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Algae Biofuels Inject Money Into The Southwest’s Economy


Aired 1/6/12

San Diego's fledgling Algae Biotechnology industry is employing nearly twice as many people as two years ago.

— A survey by the San Diego Association of Governments found the algae biofuels industry is responsible for 466 local jobs. That's a significant jump over the 210 jobs that existed two years ago. SANDAG's review said local efforts are responsible for a $41 million payroll and another $80 million in economic impacts. The impact will reach far beyond San Diego's borders.

Production facilities are being proposed across the Southwest, including New Mexico and Texas.

Stephen Mayfield in his lab on July 18, 2011. Mayfield is one of the scientis...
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Above: Stephen Mayfield in his lab on July 18, 2011. Mayfield is one of the scientists in San Diego working on turning algae into fuel.

"This year, we'll double the number of jobs in the algae biofuels industry," said Stephen Mayfield, director of the San Diego Center for Algae Biotechnology. "It's just that we won't double them here in San Diego. Because San Diego is still very much the research and the headquarters of the companies, but it is not going to be the production site for them."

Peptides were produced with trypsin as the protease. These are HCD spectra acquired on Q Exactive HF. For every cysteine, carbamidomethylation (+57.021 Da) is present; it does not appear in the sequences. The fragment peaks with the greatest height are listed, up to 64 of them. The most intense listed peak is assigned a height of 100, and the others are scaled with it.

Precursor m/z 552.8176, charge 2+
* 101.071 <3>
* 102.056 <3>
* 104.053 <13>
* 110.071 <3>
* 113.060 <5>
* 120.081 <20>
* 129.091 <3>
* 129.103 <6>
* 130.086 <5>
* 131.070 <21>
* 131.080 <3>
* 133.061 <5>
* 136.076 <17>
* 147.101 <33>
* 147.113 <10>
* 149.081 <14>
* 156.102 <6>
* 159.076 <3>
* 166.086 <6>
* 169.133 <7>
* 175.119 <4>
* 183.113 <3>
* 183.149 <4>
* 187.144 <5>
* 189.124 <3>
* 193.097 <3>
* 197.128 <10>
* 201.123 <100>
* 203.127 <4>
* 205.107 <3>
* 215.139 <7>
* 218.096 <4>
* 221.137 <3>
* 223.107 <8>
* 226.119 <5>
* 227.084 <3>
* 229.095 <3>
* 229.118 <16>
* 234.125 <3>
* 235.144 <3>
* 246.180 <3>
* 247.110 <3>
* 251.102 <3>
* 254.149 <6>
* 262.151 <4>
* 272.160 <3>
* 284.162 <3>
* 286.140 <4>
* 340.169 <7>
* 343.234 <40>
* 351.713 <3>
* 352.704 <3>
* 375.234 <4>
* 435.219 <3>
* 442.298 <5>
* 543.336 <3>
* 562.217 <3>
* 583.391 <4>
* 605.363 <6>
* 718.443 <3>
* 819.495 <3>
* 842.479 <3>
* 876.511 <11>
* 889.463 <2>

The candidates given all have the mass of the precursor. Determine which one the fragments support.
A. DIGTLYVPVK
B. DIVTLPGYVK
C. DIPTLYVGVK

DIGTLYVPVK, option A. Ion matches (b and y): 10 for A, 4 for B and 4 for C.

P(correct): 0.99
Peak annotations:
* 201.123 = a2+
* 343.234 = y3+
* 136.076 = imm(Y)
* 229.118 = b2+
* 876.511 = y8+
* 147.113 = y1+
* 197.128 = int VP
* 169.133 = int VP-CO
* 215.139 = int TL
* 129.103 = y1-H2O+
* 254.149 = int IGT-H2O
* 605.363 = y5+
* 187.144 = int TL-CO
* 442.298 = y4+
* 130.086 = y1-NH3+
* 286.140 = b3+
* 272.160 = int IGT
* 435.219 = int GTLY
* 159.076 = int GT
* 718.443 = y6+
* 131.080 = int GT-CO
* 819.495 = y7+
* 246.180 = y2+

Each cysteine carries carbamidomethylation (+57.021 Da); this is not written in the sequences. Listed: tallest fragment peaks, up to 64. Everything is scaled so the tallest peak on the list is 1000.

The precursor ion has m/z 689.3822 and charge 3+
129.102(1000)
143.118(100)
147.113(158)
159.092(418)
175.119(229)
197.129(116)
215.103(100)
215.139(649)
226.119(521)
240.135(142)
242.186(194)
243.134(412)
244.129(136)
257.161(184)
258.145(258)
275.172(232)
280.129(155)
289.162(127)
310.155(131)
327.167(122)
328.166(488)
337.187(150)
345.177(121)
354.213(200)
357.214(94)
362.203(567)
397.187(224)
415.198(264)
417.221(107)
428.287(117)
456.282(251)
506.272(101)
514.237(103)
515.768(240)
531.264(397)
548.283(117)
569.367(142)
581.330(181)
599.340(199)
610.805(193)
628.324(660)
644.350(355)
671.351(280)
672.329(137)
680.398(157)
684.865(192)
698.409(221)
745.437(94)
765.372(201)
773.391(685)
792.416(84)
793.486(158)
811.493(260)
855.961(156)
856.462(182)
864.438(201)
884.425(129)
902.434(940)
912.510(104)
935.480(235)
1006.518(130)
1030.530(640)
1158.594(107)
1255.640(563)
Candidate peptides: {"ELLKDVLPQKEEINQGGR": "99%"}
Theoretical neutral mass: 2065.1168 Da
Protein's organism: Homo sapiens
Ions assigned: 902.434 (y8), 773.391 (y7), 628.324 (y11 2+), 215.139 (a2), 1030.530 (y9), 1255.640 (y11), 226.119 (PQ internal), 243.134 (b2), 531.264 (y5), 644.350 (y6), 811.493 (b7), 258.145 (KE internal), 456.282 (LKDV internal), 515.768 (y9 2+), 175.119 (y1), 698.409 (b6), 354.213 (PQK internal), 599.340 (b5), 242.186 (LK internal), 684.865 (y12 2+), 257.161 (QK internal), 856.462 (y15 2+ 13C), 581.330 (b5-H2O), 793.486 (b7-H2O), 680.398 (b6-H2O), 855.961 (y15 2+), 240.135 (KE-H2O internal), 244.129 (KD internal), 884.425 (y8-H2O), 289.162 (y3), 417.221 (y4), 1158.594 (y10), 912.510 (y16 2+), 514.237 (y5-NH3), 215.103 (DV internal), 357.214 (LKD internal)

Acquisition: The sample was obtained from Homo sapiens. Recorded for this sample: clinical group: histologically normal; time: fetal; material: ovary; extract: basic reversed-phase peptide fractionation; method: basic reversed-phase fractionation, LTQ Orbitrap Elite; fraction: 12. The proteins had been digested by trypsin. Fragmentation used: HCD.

Two years of research has refined the development of algae strains that grow fast and produce the most oil, according to Mayfield. The critical step this year is moving the technology to large-scale production and harvesting on algae farms. If it works, the impact will be huge.

"The next iteration of those will not be, 'hey let's build one more commercial plant.' It will be, 'this worked. Let's go build a thousand of these,' " said Mayfield.

Several San Diego companies are building large-scale farms, including Sapphire Energy, General Atomics and Synthetic Genomics. How those facilities perform will be a key to the technology's commercial viability.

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